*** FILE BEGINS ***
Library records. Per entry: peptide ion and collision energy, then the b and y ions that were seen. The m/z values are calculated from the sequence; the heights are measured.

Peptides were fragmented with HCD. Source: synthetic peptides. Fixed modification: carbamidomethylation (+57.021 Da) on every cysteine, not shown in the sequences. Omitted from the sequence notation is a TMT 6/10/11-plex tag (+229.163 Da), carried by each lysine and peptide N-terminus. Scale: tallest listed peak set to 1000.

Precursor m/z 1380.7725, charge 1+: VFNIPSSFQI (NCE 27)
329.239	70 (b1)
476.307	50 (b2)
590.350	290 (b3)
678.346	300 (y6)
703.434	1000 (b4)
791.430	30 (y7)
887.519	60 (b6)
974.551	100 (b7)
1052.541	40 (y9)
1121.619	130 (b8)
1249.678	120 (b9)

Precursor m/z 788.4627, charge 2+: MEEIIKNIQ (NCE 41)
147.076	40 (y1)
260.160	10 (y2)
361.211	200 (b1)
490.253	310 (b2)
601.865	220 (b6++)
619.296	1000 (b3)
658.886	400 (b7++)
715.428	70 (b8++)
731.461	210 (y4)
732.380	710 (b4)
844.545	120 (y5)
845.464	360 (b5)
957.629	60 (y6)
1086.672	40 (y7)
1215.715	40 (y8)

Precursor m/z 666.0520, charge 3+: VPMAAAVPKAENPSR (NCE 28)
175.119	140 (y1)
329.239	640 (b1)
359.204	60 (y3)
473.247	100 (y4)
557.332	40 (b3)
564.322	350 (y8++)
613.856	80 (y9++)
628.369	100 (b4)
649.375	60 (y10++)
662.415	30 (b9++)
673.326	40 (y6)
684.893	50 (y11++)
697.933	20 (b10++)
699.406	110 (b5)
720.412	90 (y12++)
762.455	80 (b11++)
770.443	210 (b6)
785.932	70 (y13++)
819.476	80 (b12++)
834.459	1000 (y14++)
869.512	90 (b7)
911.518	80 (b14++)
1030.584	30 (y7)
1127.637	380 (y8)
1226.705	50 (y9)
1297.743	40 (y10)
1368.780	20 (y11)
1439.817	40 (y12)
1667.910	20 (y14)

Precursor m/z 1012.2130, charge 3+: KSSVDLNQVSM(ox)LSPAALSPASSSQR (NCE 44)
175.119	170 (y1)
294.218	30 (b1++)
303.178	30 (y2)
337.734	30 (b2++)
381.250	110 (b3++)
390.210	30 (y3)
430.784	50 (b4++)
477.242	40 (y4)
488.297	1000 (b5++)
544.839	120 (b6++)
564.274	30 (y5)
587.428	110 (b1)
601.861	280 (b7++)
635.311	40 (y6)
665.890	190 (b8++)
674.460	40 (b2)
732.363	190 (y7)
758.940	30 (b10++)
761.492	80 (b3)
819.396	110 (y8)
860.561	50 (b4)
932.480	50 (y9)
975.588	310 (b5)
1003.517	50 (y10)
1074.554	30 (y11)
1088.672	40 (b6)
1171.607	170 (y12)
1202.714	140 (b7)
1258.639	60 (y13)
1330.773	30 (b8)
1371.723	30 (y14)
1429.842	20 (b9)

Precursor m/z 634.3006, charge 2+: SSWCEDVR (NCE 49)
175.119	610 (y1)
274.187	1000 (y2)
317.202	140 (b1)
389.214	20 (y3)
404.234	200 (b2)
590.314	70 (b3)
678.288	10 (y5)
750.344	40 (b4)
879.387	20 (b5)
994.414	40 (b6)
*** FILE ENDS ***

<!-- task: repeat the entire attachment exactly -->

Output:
Library records. Per entry: peptide ion and collision energy, then the b and y ions that were seen. The m/z values are calculated from the sequence; the heights are measured.

Peptides were fragmented with HCD. Source: synthetic peptides. Fixed modification: carbamidomethylation (+57.021 Da) on every cysteine, not shown in the sequences. Omitted from the sequence notation is a TMT 6/10/11-plex tag (+229.163 Da), carried by each lysine and peptide N-terminus. Scale: tallest listed peak set to 1000.

Precursor m/z 1380.7725, charge 1+: VFNIPSSFQI (NCE 27)
329.239	70 (b1)
476.307	50 (b2)
590.350	290 (b3)
678.346	300 (y6)
703.434	1000 (b4)
791.430	30 (y7)
887.519	60 (b6)
974.551	100 (b7)
1052.541	40 (y9)
1121.619	130 (b8)
1249.678	120 (b9)

Precursor m/z 788.4627, charge 2+: MEEIIKNIQ (NCE 41)
147.076	40 (y1)
260.160	10 (y2)
361.211	200 (b1)
490.253	310 (b2)
601.865	220 (b6++)
619.296	1000 (b3)
658.886	400 (b7++)
715.428	70 (b8++)
731.461	210 (y4)
732.380	710 (b4)
844.545	120 (y5)
845.464	360 (b5)
957.629	60 (y6)
1086.672	40 (y7)
1215.715	40 (y8)

Precursor m/z 666.0520, charge 3+: VPMAAAVPKAENPSR (NCE 28)
175.119	140 (y1)
329.239	640 (b1)
359.204	60 (y3)
473.247	100 (y4)
557.332	40 (b3)
564.322	350 (y8++)
613.856	80 (y9++)
628.369	100 (b4)
649.375	60 (y10++)
662.415	30 (b9++)
673.326	40 (y6)
684.893	50 (y11++)
697.933	20 (b10++)
699.406	110 (b5)
720.412	90 (y12++)
762.455	80 (b11++)
770.443	210 (b6)
785.932	70 (y13++)
819.476	80 (b12++)
834.459	1000 (y14++)
869.512	90 (b7)
911.518	80 (b14++)
1030.584	30 (y7)
1127.637	380 (y8)
1226.705	50 (y9)
1297.743	40 (y10)
1368.780	20 (y11)
1439.817	40 (y12)
1667.910	20 (y14)

Precursor m/z 1012.2130, charge 3+: KSSVDLNQVSM(ox)LSPAALSPASSSQR (NCE 44)
175.119	170 (y1)
294.218	30 (b1++)
303.178	30 (y2)
337.734	30 (b2++)
381.250	110 (b3++)
390.210	30 (y3)
430.784	50 (b4++)
477.242	40 (y4)
488.297	1000 (b5++)
544.839	120 (b6++)
564.274	30 (y5)
587.428	110 (b1)
601.861	280 (b7++)
635.311	40 (y6)
665.890	190 (b8++)
674.460	40 (b2)
732.363	190 (y7)
758.940	30 (b10++)
761.492	80 (b3)
819.396	110 (y8)
860.561	50 (b4)
932.480	50 (y9)
975.588	310 (b5)
1003.517	50 (y10)
1074.554	30 (y11)
1088.672	40 (b6)
1171.607	170 (y12)
1202.714	140 (b7)
1258.639	60 (y13)
1330.773	30 (b8)
1371.723	30 (y14)
1429.842	20 (b9)

Precursor m/z 634.3006, charge 2+: SSWCEDVR (NCE 49)
175.119	610 (y1)
274.187	1000 (y2)
317.202	140 (b1)
389.214	20 (y3)
404.234	200 (b2)
590.314	70 (b3)
678.288	10 (y5)
750.344	40 (b4)
879.387	20 (b5)
994.414	40 (b6)